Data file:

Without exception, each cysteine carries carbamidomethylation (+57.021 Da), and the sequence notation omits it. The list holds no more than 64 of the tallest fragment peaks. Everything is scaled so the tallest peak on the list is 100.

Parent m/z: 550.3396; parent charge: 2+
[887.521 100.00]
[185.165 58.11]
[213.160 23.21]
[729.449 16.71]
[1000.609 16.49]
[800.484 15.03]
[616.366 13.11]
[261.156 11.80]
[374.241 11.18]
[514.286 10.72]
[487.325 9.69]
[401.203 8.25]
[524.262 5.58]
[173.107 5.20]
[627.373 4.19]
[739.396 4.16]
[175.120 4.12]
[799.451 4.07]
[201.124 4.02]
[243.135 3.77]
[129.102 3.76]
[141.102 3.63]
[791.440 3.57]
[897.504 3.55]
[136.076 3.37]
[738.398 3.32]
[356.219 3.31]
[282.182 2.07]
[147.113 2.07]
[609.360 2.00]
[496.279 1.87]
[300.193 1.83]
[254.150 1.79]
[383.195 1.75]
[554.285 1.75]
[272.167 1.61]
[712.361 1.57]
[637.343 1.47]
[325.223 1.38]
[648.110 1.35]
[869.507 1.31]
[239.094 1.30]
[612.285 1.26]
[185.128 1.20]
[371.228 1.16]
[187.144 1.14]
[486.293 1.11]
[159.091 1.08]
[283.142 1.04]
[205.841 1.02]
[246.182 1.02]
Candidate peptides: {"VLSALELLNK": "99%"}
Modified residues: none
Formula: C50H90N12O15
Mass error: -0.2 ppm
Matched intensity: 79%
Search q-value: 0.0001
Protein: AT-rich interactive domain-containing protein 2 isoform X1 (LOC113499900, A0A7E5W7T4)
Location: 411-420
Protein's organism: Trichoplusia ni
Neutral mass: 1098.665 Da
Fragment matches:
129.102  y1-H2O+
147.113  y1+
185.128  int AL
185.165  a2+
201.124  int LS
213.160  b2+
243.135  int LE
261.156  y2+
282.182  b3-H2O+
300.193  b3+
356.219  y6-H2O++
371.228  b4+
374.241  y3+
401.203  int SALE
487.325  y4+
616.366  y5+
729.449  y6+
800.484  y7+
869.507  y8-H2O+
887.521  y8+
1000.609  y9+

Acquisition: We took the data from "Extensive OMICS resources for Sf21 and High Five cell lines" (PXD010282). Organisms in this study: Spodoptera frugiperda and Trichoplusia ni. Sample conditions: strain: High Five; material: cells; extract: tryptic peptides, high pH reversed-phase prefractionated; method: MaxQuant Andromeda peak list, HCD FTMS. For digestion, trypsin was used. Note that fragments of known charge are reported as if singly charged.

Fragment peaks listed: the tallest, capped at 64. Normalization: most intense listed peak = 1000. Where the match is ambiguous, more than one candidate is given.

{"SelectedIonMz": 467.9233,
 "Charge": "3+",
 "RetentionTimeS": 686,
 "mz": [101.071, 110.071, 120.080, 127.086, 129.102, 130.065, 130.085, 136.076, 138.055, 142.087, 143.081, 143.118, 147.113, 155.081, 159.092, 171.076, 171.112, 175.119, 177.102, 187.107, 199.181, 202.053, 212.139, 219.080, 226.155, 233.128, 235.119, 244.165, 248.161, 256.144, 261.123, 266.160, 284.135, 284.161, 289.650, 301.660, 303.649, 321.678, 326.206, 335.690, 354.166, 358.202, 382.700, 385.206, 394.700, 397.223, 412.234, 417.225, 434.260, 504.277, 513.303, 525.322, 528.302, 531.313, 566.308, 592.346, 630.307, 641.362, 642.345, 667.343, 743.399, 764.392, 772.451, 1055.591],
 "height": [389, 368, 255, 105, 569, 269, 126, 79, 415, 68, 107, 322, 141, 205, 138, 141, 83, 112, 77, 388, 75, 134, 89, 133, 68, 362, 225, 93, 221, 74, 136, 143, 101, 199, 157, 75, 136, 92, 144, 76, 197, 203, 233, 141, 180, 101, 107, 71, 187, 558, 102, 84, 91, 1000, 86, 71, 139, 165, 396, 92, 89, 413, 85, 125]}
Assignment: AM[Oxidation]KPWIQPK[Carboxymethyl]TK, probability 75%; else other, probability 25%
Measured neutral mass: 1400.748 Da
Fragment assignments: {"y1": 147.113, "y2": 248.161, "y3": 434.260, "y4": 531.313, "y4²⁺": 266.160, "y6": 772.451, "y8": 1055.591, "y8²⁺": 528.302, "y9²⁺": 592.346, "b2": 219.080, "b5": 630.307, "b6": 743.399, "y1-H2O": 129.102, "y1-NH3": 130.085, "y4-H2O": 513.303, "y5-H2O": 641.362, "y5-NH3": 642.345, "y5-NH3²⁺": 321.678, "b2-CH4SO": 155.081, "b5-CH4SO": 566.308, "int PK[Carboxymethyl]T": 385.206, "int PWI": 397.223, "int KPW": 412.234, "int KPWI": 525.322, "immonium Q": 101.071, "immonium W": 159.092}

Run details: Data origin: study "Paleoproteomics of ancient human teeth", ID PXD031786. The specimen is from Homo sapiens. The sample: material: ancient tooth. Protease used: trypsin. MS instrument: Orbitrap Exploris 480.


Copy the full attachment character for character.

Without exception, each cysteine carries carbamidomethylation (+57.021 Da), and the sequence notation omits it. The list holds no more than 64 of the tallest fragment peaks. Everything is scaled so the tallest peak on the list is 100.

Parent m/z: 550.3396; parent charge: 2+
[887.521 100.00]
[185.165 58.11]
[213.160 23.21]
[729.449 16.71]
[1000.609 16.49]
[800.484 15.03]
[616.366 13.11]
[261.156 11.80]
[374.241 11.18]
[514.286 10.72]
[487.325 9.69]
[401.203 8.25]
[524.262 5.58]
[173.107 5.20]
[627.373 4.19]
[739.396 4.16]
[175.120 4.12]
[799.451 4.07]
[201.124 4.02]
[243.135 3.77]
[129.102 3.76]
[141.102 3.63]
[791.440 3.57]
[897.504 3.55]
[136.076 3.37]
[738.398 3.32]
[356.219 3.31]
[282.182 2.07]
[147.113 2.07]
[609.360 2.00]
[496.279 1.87]
[300.193 1.83]
[254.150 1.79]
[383.195 1.75]
[554.285 1.75]
[272.167 1.61]
[712.361 1.57]
[637.343 1.47]
[325.223 1.38]
[648.110 1.35]
[869.507 1.31]
[239.094 1.30]
[612.285 1.26]
[185.128 1.20]
[371.228 1.16]
[187.144 1.14]
[486.293 1.11]
[159.091 1.08]
[283.142 1.04]
[205.841 1.02]
[246.182 1.02]
Candidate peptides: {"VLSALELLNK": "99%"}
Modified residues: none
Formula: C50H90N12O15
Mass error: -0.2 ppm
Matched intensity: 79%
Search q-value: 0.0001
Protein: AT-rich interactive domain-containing protein 2 isoform X1 (LOC113499900, A0A7E5W7T4)
Location: 411-420
Protein's organism: Trichoplusia ni
Neutral mass: 1098.665 Da
Fragment matches:
129.102  y1-H2O+
147.113  y1+
185.128  int AL
185.165  a2+
201.124  int LS
213.160  b2+
243.135  int LE
261.156  y2+
282.182  b3-H2O+
300.193  b3+
356.219  y6-H2O++
371.228  b4+
374.241  y3+
401.203  int SALE
487.325  y4+
616.366  y5+
729.449  y6+
800.484  y7+
869.507  y8-H2O+
887.521  y8+
1000.609  y9+

Acquisition: We took the data from "Extensive OMICS resources for Sf21 and High Five cell lines" (PXD010282). Organisms in this study: Spodoptera frugiperda and Trichoplusia ni. Sample conditions: strain: High Five; material: cells; extract: tryptic peptides, high pH reversed-phase prefractionated; method: MaxQuant Andromeda peak list, HCD FTMS. For digestion, trypsin was used. Note that fragments of known charge are reported as if singly charged.

Fragment peaks listed: the tallest, capped at 64. Normalization: most intense listed peak = 1000. Where the match is ambiguous, more than one candidate is given.

{"SelectedIonMz": 467.9233,
 "Charge": "3+",
 "RetentionTimeS": 686,
 "mz": [101.071, 110.071, 120.080, 127.086, 129.102, 130.065, 130.085, 136.076, 138.055, 142.087, 143.081, 143.118, 147.113, 155.081, 159.092, 171.076, 171.112, 175.119, 177.102, 187.107, 199.181, 202.053, 212.139, 219.080, 226.155, 233.128, 235.119, 244.165, 248.161, 256.144, 261.123, 266.160, 284.135, 284.161, 289.650, 301.660, 303.649, 321.678, 326.206, 335.690, 354.166, 358.202, 382.700, 385.206, 394.700, 397.223, 412.234, 417.225, 434.260, 504.277, 513.303, 525.322, 528.302, 531.313, 566.308, 592.346, 630.307, 641.362, 642.345, 667.343, 743.399, 764.392, 772.451, 1055.591],
 "height": [389, 368, 255, 105, 569, 269, 126, 79, 415, 68, 107, 322, 141, 205, 138, 141, 83, 112, 77, 388, 75, 134, 89, 133, 68, 362, 225, 93, 221, 74, 136, 143, 101, 199, 157, 75, 136, 92, 144, 76, 197, 203, 233, 141, 180, 101, 107, 71, 187, 558, 102, 84, 91, 1000, 86, 71, 139, 165, 396, 92, 89, 413, 85, 125]}
Assignment: AM[Oxidation]KPWIQPK[Carboxymethyl]TK, probability 75%; else other, probability 25%
Measured neutral mass: 1400.748 Da
Fragment assignments: {"y1": 147.113, "y2": 248.161, "y3": 434.260, "y4": 531.313, "y4²⁺": 266.160, "y6": 772.451, "y8": 1055.591, "y8²⁺": 528.302, "y9²⁺": 592.346, "b2": 219.080, "b5": 630.307, "b6": 743.399, "y1-H2O": 129.102, "y1-NH3": 130.085, "y4-H2O": 513.303, "y5-H2O": 641.362, "y5-NH3": 642.345, "y5-NH3²⁺": 321.678, "b2-CH4SO": 155.081, "b5-CH4SO": 566.308, "int PK[Carboxymethyl]T": 385.206, "int PWI": 397.223, "int KPW": 412.234, "int KPWI": 525.322, "immonium Q": 101.071, "immonium W": 159.092}

Run details: Data origin: study "Paleoproteomics of ancient human teeth", ID PXD031786. The specimen is from Homo sapiens. The sample: material: ancient tooth. Protease used: trypsin. MS instrument: Orbitrap Exploris 480.